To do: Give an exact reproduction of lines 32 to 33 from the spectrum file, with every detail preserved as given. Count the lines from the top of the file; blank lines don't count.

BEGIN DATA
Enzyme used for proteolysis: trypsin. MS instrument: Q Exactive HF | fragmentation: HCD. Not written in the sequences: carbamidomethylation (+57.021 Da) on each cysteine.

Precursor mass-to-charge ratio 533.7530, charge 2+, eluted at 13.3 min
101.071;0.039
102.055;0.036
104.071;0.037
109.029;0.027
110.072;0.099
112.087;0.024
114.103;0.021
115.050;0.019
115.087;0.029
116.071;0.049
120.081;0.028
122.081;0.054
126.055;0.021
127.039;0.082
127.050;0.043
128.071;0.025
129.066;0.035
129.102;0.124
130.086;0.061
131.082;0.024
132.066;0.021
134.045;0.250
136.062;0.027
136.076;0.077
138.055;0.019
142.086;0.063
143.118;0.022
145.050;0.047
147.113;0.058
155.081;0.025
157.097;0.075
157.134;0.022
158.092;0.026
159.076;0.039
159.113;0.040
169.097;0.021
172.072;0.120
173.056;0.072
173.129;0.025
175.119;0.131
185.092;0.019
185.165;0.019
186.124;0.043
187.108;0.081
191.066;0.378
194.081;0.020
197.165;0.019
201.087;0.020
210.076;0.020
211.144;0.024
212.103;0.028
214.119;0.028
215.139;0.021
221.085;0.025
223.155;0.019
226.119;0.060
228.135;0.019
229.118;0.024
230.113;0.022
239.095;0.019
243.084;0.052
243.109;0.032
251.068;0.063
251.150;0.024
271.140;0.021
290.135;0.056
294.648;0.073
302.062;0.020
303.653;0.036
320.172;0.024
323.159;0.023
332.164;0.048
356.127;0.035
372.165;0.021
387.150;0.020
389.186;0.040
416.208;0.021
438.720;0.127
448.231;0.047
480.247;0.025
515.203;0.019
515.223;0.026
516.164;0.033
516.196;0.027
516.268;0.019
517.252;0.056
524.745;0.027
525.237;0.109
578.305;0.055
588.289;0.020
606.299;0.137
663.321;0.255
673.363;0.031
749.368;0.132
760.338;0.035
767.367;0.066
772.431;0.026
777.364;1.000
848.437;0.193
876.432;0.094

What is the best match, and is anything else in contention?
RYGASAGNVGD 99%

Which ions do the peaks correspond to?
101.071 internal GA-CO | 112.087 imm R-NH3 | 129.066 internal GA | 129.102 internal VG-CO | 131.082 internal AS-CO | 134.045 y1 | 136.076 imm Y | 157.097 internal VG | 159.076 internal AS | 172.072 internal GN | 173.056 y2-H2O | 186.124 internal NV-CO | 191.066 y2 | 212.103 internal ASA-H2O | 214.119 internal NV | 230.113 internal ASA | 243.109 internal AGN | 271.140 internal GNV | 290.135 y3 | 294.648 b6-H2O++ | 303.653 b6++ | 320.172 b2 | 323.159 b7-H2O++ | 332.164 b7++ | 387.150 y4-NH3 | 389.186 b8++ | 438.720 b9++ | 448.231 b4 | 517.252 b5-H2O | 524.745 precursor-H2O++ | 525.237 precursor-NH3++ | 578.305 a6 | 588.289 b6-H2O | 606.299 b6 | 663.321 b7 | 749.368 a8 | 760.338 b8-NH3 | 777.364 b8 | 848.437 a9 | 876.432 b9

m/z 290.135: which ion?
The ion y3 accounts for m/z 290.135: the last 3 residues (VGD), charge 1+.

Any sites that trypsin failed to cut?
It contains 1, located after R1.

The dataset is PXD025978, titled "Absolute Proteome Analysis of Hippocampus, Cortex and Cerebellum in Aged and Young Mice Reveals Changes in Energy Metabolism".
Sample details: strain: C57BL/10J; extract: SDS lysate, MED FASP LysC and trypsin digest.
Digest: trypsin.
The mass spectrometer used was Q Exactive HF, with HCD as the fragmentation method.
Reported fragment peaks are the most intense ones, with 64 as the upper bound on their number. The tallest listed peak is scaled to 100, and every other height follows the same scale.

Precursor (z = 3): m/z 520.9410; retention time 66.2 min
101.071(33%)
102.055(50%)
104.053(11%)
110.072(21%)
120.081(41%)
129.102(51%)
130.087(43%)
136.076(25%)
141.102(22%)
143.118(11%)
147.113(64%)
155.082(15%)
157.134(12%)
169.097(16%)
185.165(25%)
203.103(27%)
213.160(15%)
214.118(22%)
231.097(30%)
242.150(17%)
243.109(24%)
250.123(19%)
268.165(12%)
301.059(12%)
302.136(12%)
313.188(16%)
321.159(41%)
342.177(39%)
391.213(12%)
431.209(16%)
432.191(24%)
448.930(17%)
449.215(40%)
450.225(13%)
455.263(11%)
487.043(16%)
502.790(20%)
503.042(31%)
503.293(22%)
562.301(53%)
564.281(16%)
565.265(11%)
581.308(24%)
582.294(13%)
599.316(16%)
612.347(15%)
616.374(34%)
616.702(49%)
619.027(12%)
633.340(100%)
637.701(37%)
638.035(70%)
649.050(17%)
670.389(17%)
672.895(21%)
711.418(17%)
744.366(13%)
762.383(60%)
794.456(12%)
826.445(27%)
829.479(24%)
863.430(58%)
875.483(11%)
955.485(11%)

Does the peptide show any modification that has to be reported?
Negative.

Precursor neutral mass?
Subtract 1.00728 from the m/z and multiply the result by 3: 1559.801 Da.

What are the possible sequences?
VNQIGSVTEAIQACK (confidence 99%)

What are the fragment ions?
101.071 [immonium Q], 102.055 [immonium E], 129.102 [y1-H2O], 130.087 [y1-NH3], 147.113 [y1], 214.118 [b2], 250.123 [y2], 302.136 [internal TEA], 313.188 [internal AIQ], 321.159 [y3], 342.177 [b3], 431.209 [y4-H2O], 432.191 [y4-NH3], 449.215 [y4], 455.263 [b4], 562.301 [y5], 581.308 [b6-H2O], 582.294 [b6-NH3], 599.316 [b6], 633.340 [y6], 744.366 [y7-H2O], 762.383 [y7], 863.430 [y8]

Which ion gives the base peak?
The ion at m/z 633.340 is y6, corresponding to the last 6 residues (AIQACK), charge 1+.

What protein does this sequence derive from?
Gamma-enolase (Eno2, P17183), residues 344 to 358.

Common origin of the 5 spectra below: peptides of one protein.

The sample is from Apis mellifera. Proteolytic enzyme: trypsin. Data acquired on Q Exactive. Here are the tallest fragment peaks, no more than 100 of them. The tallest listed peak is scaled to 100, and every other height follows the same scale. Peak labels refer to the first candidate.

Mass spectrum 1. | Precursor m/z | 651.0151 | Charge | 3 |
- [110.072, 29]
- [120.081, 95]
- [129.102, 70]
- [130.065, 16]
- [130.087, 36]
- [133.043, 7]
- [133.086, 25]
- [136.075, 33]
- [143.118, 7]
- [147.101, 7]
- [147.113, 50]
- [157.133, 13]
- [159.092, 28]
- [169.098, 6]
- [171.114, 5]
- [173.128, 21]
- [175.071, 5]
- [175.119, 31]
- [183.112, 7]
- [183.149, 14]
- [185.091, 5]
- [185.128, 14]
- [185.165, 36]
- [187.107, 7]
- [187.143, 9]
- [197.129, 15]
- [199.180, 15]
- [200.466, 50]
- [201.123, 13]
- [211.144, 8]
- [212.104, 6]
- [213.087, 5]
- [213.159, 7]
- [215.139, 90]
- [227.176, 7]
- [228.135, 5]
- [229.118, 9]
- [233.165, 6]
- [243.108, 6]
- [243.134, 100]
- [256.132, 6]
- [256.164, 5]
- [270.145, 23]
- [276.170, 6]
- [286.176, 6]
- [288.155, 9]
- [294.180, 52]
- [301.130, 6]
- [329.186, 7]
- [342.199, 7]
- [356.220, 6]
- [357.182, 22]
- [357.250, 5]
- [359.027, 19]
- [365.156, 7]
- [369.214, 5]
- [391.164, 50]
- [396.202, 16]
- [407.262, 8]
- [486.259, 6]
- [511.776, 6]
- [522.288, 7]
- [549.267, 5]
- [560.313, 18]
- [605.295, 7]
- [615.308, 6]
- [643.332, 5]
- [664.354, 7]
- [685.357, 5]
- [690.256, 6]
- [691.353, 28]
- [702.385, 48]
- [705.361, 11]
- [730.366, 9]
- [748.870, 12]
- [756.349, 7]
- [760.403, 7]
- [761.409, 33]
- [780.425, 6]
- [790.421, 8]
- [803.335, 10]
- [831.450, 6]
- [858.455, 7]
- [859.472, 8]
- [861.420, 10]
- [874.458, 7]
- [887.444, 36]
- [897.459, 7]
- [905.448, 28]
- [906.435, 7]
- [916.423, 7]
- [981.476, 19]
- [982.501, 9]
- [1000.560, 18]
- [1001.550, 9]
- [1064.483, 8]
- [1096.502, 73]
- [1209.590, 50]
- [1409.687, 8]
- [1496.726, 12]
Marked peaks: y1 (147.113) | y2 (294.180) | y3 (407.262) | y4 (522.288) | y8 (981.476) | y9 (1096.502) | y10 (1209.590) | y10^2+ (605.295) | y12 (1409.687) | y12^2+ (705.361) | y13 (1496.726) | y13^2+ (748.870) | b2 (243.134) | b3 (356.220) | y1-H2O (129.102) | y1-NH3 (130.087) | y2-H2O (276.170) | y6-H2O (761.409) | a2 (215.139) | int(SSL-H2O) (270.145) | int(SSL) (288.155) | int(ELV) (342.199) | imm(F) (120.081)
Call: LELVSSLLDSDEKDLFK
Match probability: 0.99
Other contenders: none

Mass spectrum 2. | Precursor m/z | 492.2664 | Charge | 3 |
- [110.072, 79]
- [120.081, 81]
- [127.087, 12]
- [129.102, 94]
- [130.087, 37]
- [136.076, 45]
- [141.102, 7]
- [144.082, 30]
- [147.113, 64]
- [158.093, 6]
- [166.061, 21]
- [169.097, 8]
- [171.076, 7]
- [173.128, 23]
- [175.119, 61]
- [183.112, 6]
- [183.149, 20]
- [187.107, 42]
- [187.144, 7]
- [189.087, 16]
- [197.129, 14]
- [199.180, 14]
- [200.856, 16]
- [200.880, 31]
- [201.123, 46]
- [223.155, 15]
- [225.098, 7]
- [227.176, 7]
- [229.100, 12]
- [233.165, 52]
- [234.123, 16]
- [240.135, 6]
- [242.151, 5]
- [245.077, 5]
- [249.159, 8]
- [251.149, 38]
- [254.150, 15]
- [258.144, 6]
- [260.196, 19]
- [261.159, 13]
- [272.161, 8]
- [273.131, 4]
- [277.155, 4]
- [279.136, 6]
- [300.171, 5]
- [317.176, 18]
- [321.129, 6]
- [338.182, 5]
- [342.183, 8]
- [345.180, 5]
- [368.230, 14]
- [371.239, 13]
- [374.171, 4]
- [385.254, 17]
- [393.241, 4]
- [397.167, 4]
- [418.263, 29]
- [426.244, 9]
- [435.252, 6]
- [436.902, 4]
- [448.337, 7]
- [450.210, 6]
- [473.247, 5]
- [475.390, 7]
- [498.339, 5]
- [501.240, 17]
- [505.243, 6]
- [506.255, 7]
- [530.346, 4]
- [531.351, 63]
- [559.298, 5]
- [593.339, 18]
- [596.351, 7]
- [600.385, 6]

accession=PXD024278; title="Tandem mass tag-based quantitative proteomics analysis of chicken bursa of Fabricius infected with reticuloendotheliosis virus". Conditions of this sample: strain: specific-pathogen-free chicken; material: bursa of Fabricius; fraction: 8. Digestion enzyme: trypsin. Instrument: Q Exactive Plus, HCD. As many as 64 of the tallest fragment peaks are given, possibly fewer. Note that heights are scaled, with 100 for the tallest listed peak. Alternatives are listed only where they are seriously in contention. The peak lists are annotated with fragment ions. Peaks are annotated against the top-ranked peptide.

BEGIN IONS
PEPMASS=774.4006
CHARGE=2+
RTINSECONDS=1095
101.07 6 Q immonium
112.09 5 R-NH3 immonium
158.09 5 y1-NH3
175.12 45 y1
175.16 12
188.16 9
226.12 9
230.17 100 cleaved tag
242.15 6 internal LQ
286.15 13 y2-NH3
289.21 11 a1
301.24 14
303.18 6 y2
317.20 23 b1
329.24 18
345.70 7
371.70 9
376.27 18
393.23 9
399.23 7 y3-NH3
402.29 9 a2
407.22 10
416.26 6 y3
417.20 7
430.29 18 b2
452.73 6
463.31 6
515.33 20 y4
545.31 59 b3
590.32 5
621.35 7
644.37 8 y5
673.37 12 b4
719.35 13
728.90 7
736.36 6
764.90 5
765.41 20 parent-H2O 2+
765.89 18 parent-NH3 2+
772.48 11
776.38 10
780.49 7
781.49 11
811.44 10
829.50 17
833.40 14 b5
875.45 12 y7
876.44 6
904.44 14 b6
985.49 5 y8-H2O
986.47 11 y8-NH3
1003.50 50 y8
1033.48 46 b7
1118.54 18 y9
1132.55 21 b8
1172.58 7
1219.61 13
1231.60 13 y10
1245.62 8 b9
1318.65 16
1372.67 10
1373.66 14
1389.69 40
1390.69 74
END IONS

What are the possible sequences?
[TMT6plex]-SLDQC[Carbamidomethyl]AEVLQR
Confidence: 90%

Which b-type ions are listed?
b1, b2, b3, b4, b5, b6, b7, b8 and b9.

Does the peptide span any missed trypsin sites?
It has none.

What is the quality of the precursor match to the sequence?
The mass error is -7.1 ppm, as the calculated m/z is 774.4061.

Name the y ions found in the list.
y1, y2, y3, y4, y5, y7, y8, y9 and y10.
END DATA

155.081;0.025
157.097;0.075